We often take blogs for granted–we might read a post or two here and there, but it’s like a newspaper to us. We pick it up, skim it a bit, make a comment, and put it back down.
It’s easy to overlook blogs, because they’re everywhere. Visit any random site, and chances are it has a blog. Most blogs serve to convert readers into consumers or enhance a site’s SEO.
But blogging used to be different. The blogosphere wasn’t trying to convert anybody; it was there for enrichment. Bloggers would have blogrolls where they’d share their favorite blogs. People built relationships and interacted with each other, leaving comments in a constantly ping-ponging discussion.
It seems like those days are long gone. The era of the corporate blog is in full swing, and we’re all jaded. That doesn’t have to be the case, though. Blogs began as an explicitly communal medium, and with enough effort and focus, they can be communal once again.
Revisiting the early blogs
When blogs first rose to popularity, they were mostly journal-style blogs, used by their authors to share interesting Internet tidbits. Justin Hall’s Links.net is a prime example. Some had a bit more gravity to them–Andrew Sullivan’s blog comes to mind. Those journal-style blogs continued with the rise of early blogging platforms like Blogger and LiveJournal.
Those early platforms implemented features to help users find communities or build them. On LiveJournal, bloggers friended one another, whether to create a two-way friendship or a one-way followership. And Blogger made it easy to comment on and follow blogs. The platforms themselves were only conduits through which discussion flowed.
Blogs rose to power because they were such strong facilitators for discussion and action. Take the example of the hubbub surrounding Trent Lott, who resigned from the Senate after bloggers pointed out his discriminating comments. In that case, blogs created a conversation with each other and spoke out loudly.
The takeover of the corporate blog
Over time, blogs became ubiquitous. Millions of people got their own blogs and used them as social soapboxes or personal diaries. Once companies saw the massive power of blogs, they wanted in. Enter the corporate blog. This took over in the mid-2000s and is perhaps the most common form of blog today.
The ideal corporate blog is less of a place to connect with readers and more of a place to provide value in return for conversions. In fact, connecting with readers isn’t a main goal at all. As a result, these blogs suffer. And more importantly, corporate blogs have changed the social notion of what a blog is.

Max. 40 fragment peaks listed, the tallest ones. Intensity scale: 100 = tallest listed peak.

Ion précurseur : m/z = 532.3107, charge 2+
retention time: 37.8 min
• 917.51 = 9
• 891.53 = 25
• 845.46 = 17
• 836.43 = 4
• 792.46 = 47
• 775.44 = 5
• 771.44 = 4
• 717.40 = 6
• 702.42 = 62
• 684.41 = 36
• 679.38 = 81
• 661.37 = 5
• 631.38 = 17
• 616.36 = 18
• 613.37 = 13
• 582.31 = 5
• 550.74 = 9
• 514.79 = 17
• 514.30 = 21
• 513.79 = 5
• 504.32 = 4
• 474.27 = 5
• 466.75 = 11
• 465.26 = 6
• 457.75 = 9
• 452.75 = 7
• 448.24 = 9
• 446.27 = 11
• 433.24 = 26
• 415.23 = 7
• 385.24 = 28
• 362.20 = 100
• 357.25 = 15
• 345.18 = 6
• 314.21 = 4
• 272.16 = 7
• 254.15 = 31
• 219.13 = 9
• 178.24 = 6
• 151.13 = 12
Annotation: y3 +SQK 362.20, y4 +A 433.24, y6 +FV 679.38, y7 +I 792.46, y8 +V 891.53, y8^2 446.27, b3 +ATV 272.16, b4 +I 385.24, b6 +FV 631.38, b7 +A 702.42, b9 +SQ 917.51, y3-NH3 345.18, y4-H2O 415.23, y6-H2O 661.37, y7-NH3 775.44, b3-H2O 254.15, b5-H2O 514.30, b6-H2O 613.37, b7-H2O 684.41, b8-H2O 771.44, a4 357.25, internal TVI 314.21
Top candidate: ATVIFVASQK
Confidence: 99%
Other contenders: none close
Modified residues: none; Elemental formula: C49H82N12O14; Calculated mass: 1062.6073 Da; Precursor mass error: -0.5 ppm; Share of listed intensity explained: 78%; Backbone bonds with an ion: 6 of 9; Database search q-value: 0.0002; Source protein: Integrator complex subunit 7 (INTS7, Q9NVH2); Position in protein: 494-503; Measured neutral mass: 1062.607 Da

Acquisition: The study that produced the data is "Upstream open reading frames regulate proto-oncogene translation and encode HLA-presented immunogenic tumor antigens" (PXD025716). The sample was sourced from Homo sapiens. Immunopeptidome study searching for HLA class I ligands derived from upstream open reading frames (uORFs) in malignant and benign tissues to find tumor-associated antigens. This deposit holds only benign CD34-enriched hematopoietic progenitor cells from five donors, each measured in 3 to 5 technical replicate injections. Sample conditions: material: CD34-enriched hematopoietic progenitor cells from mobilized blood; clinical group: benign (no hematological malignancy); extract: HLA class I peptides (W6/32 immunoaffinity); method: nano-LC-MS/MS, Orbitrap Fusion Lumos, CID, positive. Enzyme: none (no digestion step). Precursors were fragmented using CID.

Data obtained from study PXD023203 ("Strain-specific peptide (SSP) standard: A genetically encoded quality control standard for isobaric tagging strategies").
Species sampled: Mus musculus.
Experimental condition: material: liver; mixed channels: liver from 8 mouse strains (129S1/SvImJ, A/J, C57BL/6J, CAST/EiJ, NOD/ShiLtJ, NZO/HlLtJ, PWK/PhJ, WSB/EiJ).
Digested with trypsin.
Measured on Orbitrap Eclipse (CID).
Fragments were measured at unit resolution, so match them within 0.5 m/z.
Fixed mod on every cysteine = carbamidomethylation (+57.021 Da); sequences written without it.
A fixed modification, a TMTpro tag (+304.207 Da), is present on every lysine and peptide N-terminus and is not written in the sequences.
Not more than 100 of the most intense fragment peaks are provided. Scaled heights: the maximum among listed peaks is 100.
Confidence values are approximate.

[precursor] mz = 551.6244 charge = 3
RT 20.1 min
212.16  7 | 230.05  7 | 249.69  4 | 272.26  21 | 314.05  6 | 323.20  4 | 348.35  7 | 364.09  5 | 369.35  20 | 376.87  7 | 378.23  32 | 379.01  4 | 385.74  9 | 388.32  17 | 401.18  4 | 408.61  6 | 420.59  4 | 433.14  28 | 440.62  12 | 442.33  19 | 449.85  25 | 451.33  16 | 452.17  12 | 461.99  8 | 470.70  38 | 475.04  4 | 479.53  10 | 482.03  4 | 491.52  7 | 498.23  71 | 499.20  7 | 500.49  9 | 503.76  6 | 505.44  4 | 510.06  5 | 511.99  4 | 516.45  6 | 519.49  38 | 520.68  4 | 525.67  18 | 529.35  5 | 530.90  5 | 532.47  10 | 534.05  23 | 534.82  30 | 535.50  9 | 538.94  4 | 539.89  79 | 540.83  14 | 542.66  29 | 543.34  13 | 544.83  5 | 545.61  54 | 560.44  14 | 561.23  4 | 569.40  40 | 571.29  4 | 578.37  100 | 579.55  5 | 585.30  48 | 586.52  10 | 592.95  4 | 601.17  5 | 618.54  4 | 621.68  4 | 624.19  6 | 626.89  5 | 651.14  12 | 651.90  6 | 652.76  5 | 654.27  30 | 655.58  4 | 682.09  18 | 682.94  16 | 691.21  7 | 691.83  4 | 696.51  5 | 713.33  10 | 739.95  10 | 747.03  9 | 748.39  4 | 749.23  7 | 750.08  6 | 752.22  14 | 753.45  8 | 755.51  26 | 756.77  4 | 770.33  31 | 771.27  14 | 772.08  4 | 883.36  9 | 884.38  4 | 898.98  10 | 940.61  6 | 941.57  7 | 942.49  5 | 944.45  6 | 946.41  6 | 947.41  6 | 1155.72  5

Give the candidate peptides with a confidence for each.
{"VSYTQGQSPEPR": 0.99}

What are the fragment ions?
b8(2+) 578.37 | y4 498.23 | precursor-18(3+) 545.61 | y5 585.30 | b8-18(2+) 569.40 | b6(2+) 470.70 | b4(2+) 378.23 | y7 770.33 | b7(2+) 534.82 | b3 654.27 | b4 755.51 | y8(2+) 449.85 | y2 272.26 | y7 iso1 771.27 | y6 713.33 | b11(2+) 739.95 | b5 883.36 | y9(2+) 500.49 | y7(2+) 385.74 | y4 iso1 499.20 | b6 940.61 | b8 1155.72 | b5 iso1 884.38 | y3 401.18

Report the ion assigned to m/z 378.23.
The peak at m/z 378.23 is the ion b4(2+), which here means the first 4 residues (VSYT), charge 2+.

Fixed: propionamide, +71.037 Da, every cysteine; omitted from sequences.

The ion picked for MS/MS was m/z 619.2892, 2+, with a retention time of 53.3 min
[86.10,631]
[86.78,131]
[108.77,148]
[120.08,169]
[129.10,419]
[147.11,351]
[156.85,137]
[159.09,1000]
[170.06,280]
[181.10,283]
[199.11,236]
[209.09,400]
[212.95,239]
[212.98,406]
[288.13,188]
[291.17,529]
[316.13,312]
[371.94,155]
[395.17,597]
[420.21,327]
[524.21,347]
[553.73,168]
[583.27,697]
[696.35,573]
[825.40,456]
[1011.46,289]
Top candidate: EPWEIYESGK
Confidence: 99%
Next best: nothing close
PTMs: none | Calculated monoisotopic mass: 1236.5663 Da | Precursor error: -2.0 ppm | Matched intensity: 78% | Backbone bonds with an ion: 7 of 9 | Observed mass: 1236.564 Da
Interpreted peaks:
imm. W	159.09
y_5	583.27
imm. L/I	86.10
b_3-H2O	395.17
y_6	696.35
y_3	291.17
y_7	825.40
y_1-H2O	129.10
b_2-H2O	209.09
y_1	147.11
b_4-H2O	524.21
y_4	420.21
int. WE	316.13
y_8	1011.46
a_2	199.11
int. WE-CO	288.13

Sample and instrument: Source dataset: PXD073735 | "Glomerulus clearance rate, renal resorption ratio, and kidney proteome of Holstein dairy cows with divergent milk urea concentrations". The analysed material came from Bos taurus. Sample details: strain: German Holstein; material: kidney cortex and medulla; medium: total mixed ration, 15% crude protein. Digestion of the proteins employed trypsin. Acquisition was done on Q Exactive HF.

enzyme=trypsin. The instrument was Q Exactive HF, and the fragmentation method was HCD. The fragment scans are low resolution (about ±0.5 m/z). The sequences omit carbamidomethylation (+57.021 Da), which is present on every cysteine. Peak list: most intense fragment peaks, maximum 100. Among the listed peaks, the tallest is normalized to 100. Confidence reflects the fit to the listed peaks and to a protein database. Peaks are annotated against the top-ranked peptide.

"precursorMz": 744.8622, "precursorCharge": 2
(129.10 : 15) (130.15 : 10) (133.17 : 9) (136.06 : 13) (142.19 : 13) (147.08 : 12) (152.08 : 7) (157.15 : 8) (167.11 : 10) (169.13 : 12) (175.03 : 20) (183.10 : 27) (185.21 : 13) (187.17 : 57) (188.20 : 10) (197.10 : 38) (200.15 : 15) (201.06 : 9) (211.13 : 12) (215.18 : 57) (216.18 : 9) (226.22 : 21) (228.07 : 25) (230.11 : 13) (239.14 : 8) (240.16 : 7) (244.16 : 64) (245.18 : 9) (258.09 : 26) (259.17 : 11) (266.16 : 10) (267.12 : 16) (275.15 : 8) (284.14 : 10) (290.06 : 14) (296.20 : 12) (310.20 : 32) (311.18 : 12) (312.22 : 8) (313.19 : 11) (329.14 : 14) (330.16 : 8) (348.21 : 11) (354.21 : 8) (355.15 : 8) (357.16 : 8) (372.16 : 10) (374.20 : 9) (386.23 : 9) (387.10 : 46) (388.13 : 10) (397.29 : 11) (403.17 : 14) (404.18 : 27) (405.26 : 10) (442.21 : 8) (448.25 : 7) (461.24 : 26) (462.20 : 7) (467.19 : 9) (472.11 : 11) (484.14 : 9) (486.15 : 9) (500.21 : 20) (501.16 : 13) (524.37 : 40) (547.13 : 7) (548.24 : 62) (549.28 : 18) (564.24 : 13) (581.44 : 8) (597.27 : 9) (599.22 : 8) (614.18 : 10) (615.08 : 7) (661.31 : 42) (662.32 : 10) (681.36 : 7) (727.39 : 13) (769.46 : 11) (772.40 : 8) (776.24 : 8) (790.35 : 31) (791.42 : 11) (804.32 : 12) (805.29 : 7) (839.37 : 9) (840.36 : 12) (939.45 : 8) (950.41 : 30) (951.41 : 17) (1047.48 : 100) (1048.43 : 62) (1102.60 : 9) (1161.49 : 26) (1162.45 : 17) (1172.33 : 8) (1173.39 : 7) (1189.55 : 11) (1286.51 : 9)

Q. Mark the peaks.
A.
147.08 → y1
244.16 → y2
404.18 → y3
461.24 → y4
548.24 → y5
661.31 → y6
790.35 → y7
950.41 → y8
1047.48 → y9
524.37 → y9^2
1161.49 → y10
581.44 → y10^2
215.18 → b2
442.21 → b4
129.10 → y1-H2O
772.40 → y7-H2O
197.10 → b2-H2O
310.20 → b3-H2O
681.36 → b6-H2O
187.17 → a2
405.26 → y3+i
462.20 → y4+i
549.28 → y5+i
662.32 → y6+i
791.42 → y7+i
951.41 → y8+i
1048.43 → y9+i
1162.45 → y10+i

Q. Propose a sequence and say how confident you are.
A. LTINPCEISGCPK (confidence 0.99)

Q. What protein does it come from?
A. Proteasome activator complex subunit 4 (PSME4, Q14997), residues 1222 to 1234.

If you had told someone in the early blogging days about a blog that posted lots of how-to articles in order to convert readers, they would have been flabbergasted. “That’s not what a blog is for,” they’d say. To the early blogger, the blog was a place to share ideas, talk with others, and enact changes.
In the last several years, we’ve all been tricked into thinking that a corporate blog is a blog when it’s not. It’s an entity of its own, but it’s not a blog in the truest sense; that is, it wouldn’t have passed for a blog fifteen years ago. And what’s more, corporate blogs can look back to the early blogging days to transform themselves and better their readers in the process. Corporate blogs can be blogs again.
What will happen to the corporate blog?
If the typical corporate blog continues on the same road it’s heading down, there’s going to be some problems. Readers are no longer passive–they want to be a part of the action. Furthermore, corporate blogs are a dime a dozen, and they’re slowly but steadily losing their power.
What corporate blogs need to do is change. They need to look back at the early days of blogging and analyze what made those blogs so powerful and magnetic. Corporate blogs don’t have to be corporate blogs–they can simply be a place for community on a company’s site.
Here are 3 ways blogs can reintroduce community:
Focus on the readers: Create open-ended discussion questions to get people talking amongst themselves, making connections, and changing things.
- Encourage and maintain an autonomous community: A blog should be a place where readers come to put their thinking caps on and discuss ideas with others. Imagine shorter blog posts with more concepts (and less instructions). The community should talk on its own; the blog author shouldn’t have to facilitate it (aside from providing discussion points).
- Brand your blog as a place of connection: Every blog out there prides itself on how much information it can machine-gun at its readers. Focus your blog on a place where readers can connect and spread ideas–a true social medium.
Swift Social is dedicated to creating a space where readers can talk amongst themselves and gain new perspectives. That’s what this blog will be–not a rigid, lifeless corporate “blog,” but a blog in the truest sense of the word.
To really get this started, I want you to get the discussion going in the comments below. Do you think that community-oriented blogs are the future? Why or why not? (Don’t be afraid to agree or civilly argue with others.)